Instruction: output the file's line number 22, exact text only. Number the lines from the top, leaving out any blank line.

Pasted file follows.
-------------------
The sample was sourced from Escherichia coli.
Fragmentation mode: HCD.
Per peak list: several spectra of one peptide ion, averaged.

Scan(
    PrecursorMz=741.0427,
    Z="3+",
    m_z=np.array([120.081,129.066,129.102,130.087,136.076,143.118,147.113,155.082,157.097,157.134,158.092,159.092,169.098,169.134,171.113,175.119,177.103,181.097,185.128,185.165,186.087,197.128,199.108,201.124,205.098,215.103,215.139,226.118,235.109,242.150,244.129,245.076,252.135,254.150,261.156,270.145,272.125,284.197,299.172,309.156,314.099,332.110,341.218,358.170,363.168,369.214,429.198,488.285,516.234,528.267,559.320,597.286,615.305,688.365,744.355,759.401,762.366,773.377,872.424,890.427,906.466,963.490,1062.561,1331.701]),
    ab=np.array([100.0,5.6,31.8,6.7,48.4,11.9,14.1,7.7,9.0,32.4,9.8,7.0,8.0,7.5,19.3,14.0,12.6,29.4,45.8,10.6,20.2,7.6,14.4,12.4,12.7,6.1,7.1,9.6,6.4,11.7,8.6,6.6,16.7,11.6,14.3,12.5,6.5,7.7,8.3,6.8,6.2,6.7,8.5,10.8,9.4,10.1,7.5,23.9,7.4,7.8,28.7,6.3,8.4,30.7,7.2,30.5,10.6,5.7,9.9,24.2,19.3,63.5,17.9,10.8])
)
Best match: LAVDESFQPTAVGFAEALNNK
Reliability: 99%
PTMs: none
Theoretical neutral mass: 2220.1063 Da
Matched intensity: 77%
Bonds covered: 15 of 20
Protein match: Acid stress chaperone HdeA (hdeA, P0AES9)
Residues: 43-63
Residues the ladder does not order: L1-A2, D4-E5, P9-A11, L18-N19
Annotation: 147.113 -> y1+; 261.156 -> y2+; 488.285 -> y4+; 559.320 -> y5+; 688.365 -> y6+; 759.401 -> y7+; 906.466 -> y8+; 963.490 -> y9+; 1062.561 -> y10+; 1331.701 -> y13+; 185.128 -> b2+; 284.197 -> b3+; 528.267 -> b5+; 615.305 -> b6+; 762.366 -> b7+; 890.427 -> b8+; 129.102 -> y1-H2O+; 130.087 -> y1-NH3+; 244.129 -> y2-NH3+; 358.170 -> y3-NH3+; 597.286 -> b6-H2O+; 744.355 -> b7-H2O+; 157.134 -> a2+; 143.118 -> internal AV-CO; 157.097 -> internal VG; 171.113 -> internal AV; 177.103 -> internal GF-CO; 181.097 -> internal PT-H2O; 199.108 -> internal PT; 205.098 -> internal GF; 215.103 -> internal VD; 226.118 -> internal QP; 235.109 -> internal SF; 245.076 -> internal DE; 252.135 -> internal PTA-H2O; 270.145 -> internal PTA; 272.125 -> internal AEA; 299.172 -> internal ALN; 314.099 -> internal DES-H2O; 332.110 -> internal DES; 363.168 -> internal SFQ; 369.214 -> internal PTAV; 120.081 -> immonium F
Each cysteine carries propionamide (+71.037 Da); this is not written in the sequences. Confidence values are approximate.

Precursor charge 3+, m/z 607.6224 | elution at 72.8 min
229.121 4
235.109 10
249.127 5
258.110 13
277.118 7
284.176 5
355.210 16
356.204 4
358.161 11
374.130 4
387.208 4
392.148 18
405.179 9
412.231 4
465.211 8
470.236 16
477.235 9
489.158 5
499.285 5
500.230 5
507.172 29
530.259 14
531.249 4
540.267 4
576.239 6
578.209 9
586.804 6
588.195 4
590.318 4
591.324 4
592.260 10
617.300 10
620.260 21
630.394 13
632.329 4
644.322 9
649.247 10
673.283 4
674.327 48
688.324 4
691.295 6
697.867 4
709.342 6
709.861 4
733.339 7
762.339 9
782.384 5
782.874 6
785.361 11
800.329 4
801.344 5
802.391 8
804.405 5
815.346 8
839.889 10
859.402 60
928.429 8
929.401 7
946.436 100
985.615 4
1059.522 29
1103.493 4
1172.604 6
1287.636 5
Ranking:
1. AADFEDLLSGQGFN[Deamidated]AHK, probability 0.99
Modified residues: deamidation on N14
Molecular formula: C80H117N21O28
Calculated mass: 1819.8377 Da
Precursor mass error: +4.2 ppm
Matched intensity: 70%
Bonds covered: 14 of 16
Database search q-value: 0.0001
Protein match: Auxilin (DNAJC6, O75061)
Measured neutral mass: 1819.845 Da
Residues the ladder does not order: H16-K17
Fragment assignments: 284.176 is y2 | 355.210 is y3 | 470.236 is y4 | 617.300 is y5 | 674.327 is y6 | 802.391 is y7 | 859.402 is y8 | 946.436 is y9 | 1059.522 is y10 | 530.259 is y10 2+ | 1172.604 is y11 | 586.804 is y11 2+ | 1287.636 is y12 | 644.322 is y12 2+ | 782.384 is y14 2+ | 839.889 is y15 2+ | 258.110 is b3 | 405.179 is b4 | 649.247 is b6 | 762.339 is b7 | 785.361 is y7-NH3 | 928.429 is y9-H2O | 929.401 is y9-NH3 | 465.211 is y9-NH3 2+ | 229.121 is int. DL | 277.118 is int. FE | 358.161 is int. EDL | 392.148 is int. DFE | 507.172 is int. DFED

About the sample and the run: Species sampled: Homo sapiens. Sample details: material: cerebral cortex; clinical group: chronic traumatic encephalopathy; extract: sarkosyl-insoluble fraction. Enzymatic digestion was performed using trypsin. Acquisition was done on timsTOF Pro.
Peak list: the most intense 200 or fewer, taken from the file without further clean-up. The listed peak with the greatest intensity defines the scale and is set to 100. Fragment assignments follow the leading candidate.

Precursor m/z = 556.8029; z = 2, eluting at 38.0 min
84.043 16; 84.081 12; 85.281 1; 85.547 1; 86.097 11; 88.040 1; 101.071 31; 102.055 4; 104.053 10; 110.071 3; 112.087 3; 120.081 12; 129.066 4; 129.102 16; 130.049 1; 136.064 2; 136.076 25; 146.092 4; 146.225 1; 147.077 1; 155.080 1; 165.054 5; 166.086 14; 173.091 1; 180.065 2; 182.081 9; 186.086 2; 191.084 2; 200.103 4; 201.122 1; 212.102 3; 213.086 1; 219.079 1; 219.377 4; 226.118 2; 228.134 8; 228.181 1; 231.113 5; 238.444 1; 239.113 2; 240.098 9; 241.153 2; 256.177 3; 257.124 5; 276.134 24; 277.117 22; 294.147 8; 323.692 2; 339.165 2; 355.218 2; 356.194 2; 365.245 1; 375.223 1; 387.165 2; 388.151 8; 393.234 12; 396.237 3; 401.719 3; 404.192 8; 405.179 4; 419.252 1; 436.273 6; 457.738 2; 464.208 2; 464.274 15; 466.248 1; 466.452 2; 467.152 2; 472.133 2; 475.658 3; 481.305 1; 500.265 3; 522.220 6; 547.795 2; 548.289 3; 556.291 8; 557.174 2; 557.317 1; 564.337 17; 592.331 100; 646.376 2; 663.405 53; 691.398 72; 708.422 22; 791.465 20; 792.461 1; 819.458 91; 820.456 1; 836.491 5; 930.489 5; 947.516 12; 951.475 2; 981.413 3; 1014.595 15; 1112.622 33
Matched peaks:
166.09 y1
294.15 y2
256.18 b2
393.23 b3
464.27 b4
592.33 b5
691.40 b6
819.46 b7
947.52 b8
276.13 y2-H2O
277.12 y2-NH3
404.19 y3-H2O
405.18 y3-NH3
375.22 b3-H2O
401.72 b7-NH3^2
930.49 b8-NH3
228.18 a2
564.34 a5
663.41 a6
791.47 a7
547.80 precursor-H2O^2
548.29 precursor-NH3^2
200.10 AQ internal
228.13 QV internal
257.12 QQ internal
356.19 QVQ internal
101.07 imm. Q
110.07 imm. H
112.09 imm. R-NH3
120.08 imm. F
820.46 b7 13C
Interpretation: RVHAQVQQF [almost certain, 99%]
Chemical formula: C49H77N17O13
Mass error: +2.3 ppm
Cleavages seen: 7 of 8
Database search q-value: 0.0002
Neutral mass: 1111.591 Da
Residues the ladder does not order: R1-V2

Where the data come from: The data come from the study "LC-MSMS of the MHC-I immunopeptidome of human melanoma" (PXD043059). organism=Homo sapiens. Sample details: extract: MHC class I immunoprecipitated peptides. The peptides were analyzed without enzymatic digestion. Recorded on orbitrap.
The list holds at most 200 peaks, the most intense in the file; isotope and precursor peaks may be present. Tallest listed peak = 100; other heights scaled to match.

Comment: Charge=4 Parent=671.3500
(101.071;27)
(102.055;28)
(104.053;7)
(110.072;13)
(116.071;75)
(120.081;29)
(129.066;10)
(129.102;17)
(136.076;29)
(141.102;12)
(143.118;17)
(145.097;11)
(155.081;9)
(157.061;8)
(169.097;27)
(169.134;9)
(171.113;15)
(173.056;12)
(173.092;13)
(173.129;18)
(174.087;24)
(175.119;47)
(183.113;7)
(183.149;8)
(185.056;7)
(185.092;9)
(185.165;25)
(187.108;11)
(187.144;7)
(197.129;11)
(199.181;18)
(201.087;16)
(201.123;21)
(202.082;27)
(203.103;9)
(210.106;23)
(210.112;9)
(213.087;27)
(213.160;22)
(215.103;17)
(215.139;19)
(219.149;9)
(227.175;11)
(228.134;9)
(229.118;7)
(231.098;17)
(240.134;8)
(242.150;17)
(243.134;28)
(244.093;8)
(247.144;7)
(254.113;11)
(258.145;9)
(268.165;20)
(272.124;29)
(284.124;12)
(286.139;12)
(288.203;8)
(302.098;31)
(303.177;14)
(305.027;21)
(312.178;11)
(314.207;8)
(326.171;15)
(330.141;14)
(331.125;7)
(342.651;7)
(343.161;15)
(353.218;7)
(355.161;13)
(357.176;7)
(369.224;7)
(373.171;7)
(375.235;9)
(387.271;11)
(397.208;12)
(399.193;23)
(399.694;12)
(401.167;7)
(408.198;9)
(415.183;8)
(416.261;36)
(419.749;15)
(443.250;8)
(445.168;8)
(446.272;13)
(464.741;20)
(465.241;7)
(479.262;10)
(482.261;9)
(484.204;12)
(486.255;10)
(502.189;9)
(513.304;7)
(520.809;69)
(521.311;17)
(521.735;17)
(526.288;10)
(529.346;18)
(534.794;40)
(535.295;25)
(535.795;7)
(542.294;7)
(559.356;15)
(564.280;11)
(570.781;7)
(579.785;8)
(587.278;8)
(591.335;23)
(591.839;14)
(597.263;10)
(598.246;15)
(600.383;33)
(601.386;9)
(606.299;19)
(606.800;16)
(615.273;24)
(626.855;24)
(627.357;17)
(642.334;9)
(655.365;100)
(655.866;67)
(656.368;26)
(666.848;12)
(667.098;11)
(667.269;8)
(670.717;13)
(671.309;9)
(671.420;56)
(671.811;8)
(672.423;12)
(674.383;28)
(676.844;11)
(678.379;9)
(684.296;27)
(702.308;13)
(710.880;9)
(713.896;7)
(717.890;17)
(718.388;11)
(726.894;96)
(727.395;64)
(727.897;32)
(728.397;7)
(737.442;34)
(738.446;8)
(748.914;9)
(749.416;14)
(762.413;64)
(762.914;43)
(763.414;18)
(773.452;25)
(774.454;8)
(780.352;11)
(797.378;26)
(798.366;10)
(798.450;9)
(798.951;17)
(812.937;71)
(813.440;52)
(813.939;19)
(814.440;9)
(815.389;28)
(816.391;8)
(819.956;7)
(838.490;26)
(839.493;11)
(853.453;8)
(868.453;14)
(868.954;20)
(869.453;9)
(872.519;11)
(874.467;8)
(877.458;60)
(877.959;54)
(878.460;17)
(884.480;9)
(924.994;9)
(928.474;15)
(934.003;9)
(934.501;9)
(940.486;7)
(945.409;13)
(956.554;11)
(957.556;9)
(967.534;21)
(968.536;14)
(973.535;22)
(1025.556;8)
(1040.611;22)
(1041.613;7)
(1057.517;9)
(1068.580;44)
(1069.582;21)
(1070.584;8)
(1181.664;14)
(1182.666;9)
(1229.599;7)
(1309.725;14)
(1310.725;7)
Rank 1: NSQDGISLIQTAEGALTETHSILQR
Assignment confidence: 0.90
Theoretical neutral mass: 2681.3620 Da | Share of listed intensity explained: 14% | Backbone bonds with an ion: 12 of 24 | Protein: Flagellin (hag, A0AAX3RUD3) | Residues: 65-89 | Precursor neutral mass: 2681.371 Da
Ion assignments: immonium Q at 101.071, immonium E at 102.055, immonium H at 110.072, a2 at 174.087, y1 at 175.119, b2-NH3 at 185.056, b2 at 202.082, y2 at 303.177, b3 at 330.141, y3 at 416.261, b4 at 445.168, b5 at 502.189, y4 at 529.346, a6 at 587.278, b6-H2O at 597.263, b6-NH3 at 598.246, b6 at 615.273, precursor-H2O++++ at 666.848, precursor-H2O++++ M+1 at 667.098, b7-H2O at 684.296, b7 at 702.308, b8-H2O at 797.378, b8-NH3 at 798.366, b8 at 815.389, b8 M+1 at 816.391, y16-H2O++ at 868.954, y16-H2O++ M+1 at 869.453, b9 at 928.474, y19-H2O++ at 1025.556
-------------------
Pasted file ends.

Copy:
229.121 4